Sunday, January 26, 2020

Mortal Music by Ann Parker


First Line: There had been occasions in the past when Inez Stannert had looked a man-- and even, once, a woman-- straight in the eye and felt justified in pulling the trigger.

The last thing Inez Stannert wants to do is be diva Theia Carrington Drake's accompanist for her last appearances on the stage during San Francisco's holiday season, but her music store is floundering and she needs the money. Besides, not only will she be earning badly needed extra cash, but the exposure should also bring new (and wealthy) customers to the store.

Unfortunately, the whole experience is a struggle. The singer is almost impossibly demanding, and unknown threats seem to be stalking her. It's not long before Inez realizes that there is a murderer stalking the city's opera halls, and it's only a matter of time before Theia is his next victim. Together, she and private investigator Wolter Roeland de Bruijn will have to catch a killer before Theia's voice is silenced permanently.

Ann Parker's historical Silver Rush mysteries have been a joy to read from the very first book, Silver Lies. Inez Stannert is a strong, intelligent, unconventional woman readers first met as an owner of a popular saloon in mining boomtown Leadville, Colorado. She's divorced her unfaithful conman husband and been forced to give her infant son to a family member to raise. Looking for a fresh start, she's moved to San Francisco with her young ward Antonia and opened a music store.

Readers always learn things when they pick up a Silver Rush mystery. In this year of 1881, Parker seamlessly weaves in facts about local San Francisco landmarks, music, the Comstock Lode, and the plights of African-Americans as well as dressmakers and other businesswomen.

As Mortal Music opens, Inez's young (and extremely headstrong) ward Antonia is bundled off to spend the holidays with the co-owner of the music store. I wondered about that because the give-and-take between these two strong-minded and independent souls often leads to laughter and plenty of headshaking on my part. However, it didn't take me long to realize why Antonia was shuffled off stage left. There's no way in the world Inez could deal with Antonia AND Theia Carrington Drake at the same time. She would've been driven berserk.

The private investigator de Bruijn adds quite a bit to the story. His ability to investigate things Inez isn't able to is important, but even more important is the dynamic between the two. There's a growing attraction there even though de Bruijn is having a difficult time dealing with Inez's personality. She's just not the usual sort of woman he runs across. She's more liable to pull out her revolver and shoot someone assaulting her instead of screaming for help.

Mortal Music is slow-paced and probably could have used a bit more editing to tighten up the story, and I found whodunit to be rather easy to deduce, but I didn't much care. There's just something about Inez Stannert and the world that Ann Parker creates that gives me so much pleasure that I'm willing to overlook a small bump or two along my reading road. If you enjoy historical mysteries and haven't read a Silver Rush book, I highly recommend the series and suggest that you begin with the first book, Silver Lies. If you're already a fan, be prepared to sink into this story with a happy sigh of anticipation.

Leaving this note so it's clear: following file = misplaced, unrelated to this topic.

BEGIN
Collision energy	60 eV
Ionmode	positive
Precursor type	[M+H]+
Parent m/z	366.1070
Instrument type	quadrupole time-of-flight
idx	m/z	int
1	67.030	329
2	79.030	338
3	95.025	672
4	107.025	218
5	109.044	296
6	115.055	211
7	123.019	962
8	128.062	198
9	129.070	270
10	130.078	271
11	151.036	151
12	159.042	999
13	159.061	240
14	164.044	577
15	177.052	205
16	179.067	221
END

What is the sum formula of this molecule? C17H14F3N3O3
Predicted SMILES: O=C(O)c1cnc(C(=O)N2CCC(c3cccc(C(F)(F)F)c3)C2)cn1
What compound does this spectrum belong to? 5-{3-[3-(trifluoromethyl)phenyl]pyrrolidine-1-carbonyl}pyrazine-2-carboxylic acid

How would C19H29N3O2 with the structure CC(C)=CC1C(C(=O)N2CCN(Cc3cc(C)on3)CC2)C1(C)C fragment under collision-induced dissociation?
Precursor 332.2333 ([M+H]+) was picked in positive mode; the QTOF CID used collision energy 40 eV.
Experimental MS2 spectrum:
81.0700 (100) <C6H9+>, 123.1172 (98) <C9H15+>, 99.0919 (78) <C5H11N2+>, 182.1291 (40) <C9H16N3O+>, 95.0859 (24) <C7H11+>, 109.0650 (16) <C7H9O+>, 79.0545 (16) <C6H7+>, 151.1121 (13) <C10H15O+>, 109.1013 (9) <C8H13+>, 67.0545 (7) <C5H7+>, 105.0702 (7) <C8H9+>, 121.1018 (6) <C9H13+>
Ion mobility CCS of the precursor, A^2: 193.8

Mortal Music by Ann Parker
eISBN: 9781492699507
Poisoned Pen Press © 2020
eBook, 448 pages

Historical Mystery, #7 Silver Rush mystery
Rating: A-
Source: Net Galley

 

9 comments:

  1. New author and book for me. Thanks for the review.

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  2. I'll be honest, Cathy: I love music. So any musical context gets my attention. The story does sound interesting, too, and I like the fact that Inez has a bit of a complicated personality. I think that makes characters more interesting...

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    1. It does indeed. Casper Q. Milquetoast characters have never done a thing for me.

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  3. I'm not familiar with this author, but the book sounds like fun. :)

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  4. Leadville, Colo., is the site of donkey races held once a year, stemming from miners' running of their pack donkeys in the 1930s. And this is written about wonderfully in "Running with Sherman: The Donkey with the Heart of a Hero." It's about a family in Lancaster, Pa., which adopts a forlorn, sick, scared donkey, get him healthy and happy and trains him, along with two other donkeys, to race in Leadville. I loved this book. It is an absolute must for animal lovers and readers with a sense of humor.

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    1. Thanks for the info about the book, Kathy!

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  5. I coould not put that book down, and looked at videos featuring Sherman and the author. Then I looked up other donkey videos.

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